General Accident invokes Bethany Christian Church v. Preferred Risk Mutual Insurance Company, 942 F. Supp. 330, 335 (S.D. Tex. 1996) (applying Texas law), in which a federal magistrate judge found that a church employee's series of thefts of cash over the course of three different renewal periods of an employee dishonesty insurance policy was a single "occurrence." The policies in Bethany and in this case contained identical definitions of "occurrence." We find this case distinguishable.


    First, Bethany is critically different from this case because it involved a series of thefts by a single employee, whereas the present dispute involves independent pilfering schemes by two different employees working separately. To accept General Accident's proffered definition of "occurrence" this court would have to find that the independent nature of these two series of thefts is irrelevant and that one loss with two unrelated causes is one "occurrence." The more natural reading of the policy, however, is that the "involving" clause signifies a group of employees conspiring together to steal is a single "occurrence."


    Second, Texas law does not support the definition of "occurrence" proffered by General Accident because "the proper focus in interpreting 'occurrence' is on the events that cause the injuries and give rise to the insured's liability, rather than on the number of injurious effects." H.E. Butt Grocery Co. v. National Union Fire Insurance Co., 150 F.3d 526, 530 (5th Cir. 1998) (applying Texas law). The few Texas cases that have addressed this issue apply a "cause" analysis in determining whether a set of facts involves one or several occurrences. See Goose Creek Consol. ISD v. Continental Cas. Co., 658 S.W.2d 338, 339 (Tex. App. 1983--Houston [1st Dist.], no writ) (holding that "where there are two fires at two different places with two separate causal factors, there are two loss occurrences."). This "cause" approach to analyzing the number of "occurrences" is utilized by the great majority of courts and jurisdictions nationwide. See Transport Insurance Co. v. Lee Way Motor Freight, Inc., 487 F. Supp. 1325, 1330 (N.D. Tex. 1980) (cataloging law of other jurisdictions). This court has also utilized the "cause" method when determining the number of "occurrences" under a general liability insurance policy and Texas law. Maurice Pincoffs Co. v. St. Paul Fire and Marine Insurance Co., 447 F.2d 204, 206 (5th Cir. 1971).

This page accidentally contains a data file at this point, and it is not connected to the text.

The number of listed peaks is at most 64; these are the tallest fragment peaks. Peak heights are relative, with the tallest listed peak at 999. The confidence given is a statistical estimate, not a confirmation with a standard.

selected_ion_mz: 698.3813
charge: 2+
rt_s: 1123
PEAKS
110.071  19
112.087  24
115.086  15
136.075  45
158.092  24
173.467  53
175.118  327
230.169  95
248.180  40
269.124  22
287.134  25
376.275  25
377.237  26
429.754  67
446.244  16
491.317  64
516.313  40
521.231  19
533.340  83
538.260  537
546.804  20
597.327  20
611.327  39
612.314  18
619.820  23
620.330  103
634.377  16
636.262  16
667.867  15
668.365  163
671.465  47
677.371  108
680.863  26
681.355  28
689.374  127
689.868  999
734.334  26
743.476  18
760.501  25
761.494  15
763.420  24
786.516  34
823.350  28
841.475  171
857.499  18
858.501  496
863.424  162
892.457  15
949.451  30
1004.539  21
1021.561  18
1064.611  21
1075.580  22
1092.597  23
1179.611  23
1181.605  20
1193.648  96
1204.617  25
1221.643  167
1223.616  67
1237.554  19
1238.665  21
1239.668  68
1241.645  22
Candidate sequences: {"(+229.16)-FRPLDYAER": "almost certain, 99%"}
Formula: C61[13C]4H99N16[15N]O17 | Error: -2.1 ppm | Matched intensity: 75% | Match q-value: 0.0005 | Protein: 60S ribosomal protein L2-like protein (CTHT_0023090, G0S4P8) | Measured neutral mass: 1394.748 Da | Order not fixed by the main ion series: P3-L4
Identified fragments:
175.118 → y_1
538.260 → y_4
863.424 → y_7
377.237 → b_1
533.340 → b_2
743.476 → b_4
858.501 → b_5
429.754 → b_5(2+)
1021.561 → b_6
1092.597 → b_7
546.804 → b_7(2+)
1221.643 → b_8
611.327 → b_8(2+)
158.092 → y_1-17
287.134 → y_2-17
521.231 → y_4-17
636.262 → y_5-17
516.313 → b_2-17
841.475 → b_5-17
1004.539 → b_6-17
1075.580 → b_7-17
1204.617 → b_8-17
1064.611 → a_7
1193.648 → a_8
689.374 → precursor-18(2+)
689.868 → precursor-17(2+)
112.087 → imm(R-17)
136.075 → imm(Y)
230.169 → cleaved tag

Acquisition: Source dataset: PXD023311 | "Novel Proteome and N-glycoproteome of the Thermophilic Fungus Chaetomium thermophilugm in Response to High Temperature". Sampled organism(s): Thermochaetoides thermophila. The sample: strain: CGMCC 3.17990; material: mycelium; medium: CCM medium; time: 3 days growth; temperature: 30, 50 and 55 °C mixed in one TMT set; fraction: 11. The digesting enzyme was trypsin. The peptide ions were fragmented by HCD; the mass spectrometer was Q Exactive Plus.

General Accident contends that decisions utilizing "cause" analysis such as H.E. Butt and Maurice Pincoffs are distinguishable as construing of general liability insurance policies instead of employee dishonesty insurance policies. Not only does the company neglect to cite any authority supporting this contention, but it also fails to explain why, in determining the number of "occurrences", employee dishonesty policies are different than general liability policies. It is true that no Texas case specifically applies "cause" analysis to employee dishonesty policies, but this widely accepted method for calculating the number of "occurrences" is consistent with the general principles of Texas law.


    On the facts before us, two independent causes exist for Ran-Nan's total loss. Because there are two causes, there have been two "occurrences" of employee dishonesty. Ran-Nan is entitled to recover for both occurrences. The district court correctly concluded that Ran-Nan should be awarded $24,500 for the "occurrence" during the fourth renewal period of the policy in addition to the $24,500 already paid to Ran-Nan for the "occurrence" during the policy's fifth renewal period. The district court's judgment is therefore AFFIRMED.



    Ran-Nan also asserted a bad faith denial of coverage, but it has not cross-appealed the district court's adverse summary judgment on that claim.

Document Info

DocketNumber: 00-11034

Citation Numbers: 252 F.3d 738

Filed Date: 5/24/2001

Precedential Status: Precedential

Modified Date: 5/26/2017